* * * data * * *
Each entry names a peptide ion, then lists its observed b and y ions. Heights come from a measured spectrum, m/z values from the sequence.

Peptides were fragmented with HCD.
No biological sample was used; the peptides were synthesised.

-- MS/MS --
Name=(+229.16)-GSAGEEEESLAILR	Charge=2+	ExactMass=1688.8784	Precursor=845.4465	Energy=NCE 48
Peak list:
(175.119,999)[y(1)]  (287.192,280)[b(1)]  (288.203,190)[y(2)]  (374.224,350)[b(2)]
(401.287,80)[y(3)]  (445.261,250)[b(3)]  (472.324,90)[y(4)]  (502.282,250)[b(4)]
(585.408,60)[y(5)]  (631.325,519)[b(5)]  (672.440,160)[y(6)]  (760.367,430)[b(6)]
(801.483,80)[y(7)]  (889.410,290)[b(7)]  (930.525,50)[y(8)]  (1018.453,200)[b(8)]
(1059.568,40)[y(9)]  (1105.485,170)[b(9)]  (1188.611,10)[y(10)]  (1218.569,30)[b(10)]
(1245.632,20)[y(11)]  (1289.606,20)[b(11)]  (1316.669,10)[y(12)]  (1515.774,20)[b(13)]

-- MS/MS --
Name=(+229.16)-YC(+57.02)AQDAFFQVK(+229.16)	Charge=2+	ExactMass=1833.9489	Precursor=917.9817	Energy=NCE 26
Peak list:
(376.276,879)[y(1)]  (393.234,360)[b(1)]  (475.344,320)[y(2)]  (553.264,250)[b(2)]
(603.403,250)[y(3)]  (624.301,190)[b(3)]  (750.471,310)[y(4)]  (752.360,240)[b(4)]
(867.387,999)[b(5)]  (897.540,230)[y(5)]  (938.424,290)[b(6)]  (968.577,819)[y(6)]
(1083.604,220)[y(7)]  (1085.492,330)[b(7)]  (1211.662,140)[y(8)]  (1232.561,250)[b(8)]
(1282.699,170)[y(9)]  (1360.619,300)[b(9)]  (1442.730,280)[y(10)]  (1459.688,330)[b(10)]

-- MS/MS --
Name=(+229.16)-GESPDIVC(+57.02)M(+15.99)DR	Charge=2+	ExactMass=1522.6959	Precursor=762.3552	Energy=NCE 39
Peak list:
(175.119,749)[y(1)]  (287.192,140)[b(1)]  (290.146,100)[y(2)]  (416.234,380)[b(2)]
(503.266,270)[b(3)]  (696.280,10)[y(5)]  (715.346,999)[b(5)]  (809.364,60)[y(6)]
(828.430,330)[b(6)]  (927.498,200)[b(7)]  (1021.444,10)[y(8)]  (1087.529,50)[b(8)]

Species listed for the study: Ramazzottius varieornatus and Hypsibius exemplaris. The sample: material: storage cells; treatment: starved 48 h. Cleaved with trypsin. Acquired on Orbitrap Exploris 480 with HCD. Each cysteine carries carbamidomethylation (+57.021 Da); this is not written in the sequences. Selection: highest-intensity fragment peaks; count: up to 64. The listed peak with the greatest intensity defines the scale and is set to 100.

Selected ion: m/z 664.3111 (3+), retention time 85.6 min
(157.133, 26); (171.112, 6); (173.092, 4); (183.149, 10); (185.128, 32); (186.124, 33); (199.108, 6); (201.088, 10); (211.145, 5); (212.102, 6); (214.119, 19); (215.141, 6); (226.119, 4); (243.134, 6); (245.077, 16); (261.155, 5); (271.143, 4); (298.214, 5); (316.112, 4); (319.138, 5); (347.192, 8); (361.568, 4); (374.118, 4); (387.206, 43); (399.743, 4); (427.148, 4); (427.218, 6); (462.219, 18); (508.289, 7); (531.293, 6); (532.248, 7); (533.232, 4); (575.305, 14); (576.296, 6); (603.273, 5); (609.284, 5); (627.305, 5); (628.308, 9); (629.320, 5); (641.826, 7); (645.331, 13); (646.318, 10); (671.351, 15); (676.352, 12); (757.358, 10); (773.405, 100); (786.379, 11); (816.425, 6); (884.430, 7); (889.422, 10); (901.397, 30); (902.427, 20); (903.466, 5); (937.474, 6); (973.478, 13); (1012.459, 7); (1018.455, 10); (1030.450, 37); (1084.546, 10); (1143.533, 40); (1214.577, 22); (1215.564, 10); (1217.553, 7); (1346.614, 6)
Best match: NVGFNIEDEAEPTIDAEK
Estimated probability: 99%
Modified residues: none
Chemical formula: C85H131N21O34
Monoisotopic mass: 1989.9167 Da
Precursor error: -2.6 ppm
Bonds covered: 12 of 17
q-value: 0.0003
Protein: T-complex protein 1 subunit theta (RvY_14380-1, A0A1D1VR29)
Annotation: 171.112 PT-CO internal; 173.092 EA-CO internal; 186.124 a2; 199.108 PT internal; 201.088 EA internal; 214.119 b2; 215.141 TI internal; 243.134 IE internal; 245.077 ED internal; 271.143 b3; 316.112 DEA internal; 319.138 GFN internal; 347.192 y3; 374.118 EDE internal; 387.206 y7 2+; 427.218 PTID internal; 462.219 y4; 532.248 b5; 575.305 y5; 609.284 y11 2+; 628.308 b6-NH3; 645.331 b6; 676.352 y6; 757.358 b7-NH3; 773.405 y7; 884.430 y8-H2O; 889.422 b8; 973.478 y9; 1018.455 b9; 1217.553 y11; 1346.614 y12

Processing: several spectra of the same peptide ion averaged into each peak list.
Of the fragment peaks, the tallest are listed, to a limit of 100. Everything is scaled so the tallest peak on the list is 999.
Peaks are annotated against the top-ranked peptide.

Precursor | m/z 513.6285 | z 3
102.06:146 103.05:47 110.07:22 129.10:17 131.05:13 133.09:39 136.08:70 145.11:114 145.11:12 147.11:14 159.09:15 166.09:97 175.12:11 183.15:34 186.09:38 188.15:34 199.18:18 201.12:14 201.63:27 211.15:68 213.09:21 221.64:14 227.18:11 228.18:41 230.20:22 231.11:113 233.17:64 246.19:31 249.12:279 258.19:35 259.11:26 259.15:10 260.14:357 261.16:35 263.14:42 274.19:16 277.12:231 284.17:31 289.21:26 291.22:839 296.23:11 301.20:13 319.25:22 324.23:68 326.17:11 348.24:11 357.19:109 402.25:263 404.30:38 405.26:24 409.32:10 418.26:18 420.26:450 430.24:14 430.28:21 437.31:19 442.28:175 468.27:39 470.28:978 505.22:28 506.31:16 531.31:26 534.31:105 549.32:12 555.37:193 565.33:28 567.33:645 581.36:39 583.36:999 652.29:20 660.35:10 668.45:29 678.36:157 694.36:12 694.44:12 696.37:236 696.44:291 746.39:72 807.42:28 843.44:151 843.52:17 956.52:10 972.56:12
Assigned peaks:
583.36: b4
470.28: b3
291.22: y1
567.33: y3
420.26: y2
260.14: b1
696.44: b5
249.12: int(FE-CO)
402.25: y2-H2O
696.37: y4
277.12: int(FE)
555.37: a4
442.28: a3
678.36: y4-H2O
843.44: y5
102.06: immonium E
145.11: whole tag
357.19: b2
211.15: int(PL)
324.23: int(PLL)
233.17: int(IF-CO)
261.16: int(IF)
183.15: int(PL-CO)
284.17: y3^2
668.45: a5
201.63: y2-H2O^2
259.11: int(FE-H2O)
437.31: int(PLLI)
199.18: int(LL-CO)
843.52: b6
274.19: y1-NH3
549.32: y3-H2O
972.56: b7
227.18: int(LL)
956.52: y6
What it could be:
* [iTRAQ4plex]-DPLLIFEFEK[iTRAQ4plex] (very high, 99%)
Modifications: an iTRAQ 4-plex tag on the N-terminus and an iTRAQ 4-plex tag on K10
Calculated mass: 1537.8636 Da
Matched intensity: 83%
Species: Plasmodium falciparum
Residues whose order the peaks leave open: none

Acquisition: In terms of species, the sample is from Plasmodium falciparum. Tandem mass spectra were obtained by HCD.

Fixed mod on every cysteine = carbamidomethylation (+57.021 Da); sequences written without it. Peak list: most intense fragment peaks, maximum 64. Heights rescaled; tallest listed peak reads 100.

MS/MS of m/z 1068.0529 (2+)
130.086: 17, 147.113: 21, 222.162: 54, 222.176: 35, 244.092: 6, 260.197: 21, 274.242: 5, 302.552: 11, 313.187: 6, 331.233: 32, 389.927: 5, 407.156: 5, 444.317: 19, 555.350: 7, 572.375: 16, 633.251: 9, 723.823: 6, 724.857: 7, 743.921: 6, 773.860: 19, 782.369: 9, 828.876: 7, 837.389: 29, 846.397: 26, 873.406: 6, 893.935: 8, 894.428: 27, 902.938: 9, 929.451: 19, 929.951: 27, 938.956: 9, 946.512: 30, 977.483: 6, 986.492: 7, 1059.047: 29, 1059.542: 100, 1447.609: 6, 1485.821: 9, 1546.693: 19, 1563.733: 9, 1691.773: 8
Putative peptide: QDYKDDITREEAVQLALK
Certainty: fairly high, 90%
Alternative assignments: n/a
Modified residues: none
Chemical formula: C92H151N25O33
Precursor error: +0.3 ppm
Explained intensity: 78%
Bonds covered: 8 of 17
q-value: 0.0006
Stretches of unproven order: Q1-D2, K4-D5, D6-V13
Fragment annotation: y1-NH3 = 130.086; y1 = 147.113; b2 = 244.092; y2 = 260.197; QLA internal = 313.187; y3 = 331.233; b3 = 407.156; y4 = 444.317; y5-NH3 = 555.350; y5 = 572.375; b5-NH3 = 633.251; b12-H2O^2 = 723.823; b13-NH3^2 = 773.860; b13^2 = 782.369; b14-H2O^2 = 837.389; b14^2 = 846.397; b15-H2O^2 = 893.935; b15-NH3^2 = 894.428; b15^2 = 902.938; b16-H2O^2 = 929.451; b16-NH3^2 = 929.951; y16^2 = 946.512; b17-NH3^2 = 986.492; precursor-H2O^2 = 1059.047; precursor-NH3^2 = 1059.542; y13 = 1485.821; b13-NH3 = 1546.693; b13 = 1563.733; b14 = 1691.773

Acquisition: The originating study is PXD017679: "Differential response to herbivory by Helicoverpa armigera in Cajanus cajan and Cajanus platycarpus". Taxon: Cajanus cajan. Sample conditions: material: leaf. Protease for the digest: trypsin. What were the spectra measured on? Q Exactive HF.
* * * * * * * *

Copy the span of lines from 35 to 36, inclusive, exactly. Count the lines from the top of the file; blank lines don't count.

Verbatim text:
Precursor error: -2.6 ppm
Bonds covered: 12 of 17